Finding an artisanal supplier before demand is a definite

Philadelphia food truck The Cow and the Curd went through roughly 20,000 pounds of Wisconsin cheese curds in the last year. And all of those curds were sourced from specialty cheesemakers in Wisconsin. But partnering with the artisan suppliers that could produce the needed quantity and caliber of cheese was no easy task; it required much up-front research and networking.

Before launching the truck in January 2013, owner Rob Mitchell and his wife spent a year doing their due diligence in Wisconsin. “We did our homework, looking at cheesemakers, sampling and trying recipes,” Mitchell says. But as a small start-up truck, Mitchell says a lot of doors were slammed in his face at the beginning. It took gaining a following, developing a positive reputation and selling about 8,000 pounds of cheese curds in its first year of operation to prove to potential suppliers that The Cow and the Curd was a viable business that could be mutually profitable.

Prior to gaining its current following, though, Mitchell did find one vendor that was willing to take the risk and work with his unknown truck directly. He found the cheesemaker while doing his year-long research. During this period, he did more than just learn about cheese. He spent time building relationships and getting to know different cheesemakers—a crucial step in securing artisan suppliers, he says. “With [these] small businesses, it’s about the handshake, the interpersonal aspects.”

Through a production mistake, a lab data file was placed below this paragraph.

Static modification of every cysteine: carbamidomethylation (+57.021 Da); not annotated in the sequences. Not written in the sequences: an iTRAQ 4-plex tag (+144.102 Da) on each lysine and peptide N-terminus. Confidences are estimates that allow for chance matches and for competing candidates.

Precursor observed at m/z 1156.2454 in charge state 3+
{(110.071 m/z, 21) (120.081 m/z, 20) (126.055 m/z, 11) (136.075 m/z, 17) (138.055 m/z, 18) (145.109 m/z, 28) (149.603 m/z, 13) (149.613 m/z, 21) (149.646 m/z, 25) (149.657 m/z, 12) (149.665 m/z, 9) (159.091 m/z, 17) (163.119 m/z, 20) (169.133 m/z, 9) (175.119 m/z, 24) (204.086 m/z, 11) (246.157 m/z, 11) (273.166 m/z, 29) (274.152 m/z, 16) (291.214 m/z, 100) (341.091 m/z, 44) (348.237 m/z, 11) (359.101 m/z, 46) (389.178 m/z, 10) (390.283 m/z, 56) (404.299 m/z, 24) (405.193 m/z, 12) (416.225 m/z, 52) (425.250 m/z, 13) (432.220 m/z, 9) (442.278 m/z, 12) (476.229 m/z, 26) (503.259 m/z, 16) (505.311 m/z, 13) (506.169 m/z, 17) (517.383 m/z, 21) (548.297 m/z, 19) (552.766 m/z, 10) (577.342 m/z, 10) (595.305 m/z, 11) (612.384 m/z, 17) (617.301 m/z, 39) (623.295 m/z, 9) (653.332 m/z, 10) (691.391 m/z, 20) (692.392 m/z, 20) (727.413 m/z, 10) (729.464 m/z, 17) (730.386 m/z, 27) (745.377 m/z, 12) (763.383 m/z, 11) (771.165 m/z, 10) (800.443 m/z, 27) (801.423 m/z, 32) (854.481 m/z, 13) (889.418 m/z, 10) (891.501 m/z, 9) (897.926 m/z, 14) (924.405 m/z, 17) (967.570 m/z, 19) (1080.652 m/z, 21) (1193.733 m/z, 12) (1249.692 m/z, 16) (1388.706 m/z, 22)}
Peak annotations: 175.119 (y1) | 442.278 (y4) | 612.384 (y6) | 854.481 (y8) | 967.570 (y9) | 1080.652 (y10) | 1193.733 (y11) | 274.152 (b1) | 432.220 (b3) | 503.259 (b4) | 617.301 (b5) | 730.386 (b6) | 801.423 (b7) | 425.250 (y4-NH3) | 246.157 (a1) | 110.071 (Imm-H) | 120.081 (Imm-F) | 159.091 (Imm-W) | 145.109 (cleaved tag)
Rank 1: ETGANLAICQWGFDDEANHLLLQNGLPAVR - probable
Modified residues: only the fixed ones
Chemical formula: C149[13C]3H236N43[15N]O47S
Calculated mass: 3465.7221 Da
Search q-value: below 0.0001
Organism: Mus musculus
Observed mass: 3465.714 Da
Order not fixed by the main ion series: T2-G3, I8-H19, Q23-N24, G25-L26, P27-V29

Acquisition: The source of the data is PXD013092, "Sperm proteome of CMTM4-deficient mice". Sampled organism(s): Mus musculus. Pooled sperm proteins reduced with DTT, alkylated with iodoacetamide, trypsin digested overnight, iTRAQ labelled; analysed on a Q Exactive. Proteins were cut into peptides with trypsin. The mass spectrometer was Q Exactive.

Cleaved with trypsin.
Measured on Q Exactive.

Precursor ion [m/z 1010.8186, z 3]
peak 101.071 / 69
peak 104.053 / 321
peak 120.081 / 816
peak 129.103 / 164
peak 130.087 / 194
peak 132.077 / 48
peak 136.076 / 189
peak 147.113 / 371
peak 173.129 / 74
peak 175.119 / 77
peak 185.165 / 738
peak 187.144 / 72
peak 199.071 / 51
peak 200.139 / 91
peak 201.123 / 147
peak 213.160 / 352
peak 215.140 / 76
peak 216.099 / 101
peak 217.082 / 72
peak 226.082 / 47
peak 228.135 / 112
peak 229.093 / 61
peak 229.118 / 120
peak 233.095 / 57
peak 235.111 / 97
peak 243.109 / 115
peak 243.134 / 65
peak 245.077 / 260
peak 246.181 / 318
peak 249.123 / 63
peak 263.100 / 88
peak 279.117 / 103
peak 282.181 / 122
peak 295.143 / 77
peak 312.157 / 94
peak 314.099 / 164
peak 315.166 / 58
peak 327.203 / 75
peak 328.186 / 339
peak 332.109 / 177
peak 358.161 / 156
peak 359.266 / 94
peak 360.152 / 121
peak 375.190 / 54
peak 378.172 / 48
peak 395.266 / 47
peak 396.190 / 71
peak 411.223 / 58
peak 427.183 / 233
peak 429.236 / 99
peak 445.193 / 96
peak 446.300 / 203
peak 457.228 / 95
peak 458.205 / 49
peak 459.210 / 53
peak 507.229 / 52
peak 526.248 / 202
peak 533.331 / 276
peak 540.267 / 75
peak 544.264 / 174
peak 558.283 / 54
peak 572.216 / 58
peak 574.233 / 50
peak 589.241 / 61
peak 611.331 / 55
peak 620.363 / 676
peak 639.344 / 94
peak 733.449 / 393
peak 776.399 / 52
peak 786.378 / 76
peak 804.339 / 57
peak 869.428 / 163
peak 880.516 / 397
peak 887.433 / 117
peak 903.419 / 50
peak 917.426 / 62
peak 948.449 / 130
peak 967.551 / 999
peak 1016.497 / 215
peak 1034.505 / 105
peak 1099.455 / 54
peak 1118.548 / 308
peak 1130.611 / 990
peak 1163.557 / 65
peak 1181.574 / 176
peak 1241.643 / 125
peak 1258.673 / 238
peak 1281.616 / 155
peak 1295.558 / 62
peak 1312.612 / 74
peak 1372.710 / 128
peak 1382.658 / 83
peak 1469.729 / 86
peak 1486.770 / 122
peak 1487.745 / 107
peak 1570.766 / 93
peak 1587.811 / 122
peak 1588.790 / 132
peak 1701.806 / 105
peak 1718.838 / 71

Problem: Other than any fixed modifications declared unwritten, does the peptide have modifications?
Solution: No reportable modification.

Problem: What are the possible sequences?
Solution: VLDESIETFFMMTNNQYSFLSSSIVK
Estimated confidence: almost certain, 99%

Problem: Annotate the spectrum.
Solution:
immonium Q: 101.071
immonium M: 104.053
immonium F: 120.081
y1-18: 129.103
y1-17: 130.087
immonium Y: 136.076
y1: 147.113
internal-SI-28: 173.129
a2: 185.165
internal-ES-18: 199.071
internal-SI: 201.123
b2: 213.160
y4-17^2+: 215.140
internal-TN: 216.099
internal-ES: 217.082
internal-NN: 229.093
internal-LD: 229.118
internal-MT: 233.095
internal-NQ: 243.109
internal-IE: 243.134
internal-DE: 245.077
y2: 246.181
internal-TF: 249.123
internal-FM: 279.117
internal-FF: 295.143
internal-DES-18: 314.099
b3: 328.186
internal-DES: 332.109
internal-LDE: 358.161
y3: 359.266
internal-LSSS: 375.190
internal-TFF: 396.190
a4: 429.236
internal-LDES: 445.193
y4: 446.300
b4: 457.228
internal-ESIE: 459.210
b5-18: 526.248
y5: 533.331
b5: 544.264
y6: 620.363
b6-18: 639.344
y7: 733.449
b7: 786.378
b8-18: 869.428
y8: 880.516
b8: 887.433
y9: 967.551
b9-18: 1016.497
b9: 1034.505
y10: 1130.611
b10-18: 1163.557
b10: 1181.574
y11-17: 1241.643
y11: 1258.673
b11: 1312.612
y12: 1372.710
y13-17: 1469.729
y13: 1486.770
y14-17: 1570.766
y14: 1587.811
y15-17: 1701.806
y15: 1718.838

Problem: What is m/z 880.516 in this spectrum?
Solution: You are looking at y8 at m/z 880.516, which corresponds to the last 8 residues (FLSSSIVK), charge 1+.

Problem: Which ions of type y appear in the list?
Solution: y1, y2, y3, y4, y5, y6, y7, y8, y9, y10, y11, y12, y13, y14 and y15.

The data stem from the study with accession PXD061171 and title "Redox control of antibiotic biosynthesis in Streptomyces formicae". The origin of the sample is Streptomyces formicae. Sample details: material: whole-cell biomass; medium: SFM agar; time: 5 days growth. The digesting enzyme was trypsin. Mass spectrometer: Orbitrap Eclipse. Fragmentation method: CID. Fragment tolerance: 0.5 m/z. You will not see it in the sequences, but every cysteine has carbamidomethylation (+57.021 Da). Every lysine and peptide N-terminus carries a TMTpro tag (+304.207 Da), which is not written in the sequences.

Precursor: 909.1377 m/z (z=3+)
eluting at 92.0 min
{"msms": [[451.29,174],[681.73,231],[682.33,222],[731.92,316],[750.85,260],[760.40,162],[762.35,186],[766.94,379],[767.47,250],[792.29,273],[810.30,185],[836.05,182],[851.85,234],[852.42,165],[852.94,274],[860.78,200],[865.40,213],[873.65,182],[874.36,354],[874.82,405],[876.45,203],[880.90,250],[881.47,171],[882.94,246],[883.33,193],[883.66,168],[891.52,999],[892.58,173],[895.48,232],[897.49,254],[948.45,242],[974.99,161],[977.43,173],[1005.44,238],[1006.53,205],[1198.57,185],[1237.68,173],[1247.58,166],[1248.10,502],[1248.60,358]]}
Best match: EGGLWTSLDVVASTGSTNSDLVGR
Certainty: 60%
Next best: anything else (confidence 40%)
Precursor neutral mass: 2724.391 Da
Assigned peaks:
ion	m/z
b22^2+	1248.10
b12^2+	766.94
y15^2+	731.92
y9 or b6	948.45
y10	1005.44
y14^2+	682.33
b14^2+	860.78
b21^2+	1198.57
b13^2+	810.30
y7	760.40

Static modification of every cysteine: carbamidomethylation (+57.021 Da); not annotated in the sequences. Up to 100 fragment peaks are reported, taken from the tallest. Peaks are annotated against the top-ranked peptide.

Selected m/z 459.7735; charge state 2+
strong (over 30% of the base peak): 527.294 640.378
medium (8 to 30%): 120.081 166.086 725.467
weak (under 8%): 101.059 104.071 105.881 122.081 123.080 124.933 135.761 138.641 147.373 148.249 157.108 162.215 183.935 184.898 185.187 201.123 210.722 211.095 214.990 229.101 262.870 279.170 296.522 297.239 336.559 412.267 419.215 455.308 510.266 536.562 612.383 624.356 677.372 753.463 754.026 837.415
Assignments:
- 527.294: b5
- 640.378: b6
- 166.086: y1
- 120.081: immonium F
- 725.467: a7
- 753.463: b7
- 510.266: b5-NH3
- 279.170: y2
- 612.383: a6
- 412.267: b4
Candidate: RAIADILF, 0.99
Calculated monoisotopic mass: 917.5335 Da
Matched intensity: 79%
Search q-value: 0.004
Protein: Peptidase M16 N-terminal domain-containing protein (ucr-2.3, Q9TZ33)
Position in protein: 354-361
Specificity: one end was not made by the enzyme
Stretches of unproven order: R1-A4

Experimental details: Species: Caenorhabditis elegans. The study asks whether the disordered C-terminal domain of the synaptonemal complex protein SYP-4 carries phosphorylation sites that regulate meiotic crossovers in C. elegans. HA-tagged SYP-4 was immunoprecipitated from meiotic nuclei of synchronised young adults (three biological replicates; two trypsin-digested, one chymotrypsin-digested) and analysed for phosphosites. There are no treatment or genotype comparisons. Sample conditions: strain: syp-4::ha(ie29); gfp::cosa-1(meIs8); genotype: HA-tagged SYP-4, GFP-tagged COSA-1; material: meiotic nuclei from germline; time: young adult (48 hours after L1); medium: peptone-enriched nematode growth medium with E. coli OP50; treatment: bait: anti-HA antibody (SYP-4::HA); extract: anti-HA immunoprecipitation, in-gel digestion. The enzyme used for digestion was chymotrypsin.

And how did the deal develop once that relationship was formed? “It all begins with a conversation,” Mitchell says. He discussed the expected demand, as well as the cheesemaker’s process and whether or not they could handle the amount of cheese needed. But “a lot of it comes down to a mutual trust,” Mitchell says.

Once curds sales rose and the fleet increased to two trucks, the original supplier couldn’t continue to meet the demand. Instead of jumping ship to a large supplier, The Cow and the Curd opted to stick with its artisanal roots, looking to other specialty Wisconsin cheesemakers to supplement what was being shipped in from its original vendor. Fortunately, Mitchell’s process for finding another artisanal cheesemaker didn’t differ from him his original approach. After the initial “is-this-feasible” conversation, Mitchell’s next step is to get samples from a potential vendor. Whether it’s a two-pound bag or a 10-pound bag, he gets curds from Wisconsin cheesemakers to taste both fresh and then with his recipes and breading.

Because he’s now earned a reputation as a large seller of cheese curds in the Philadelphia area, his options have opened up. Mitchell was able to work with one of the cheesemakers to roll out a specialty product—goat-cheese curds—that the vendor didn’t previously make. “We go through a lot of cheese,” says Mitchell. And that meant a large order for the supplier, which was willing to add to its SKUs to meet a large demand.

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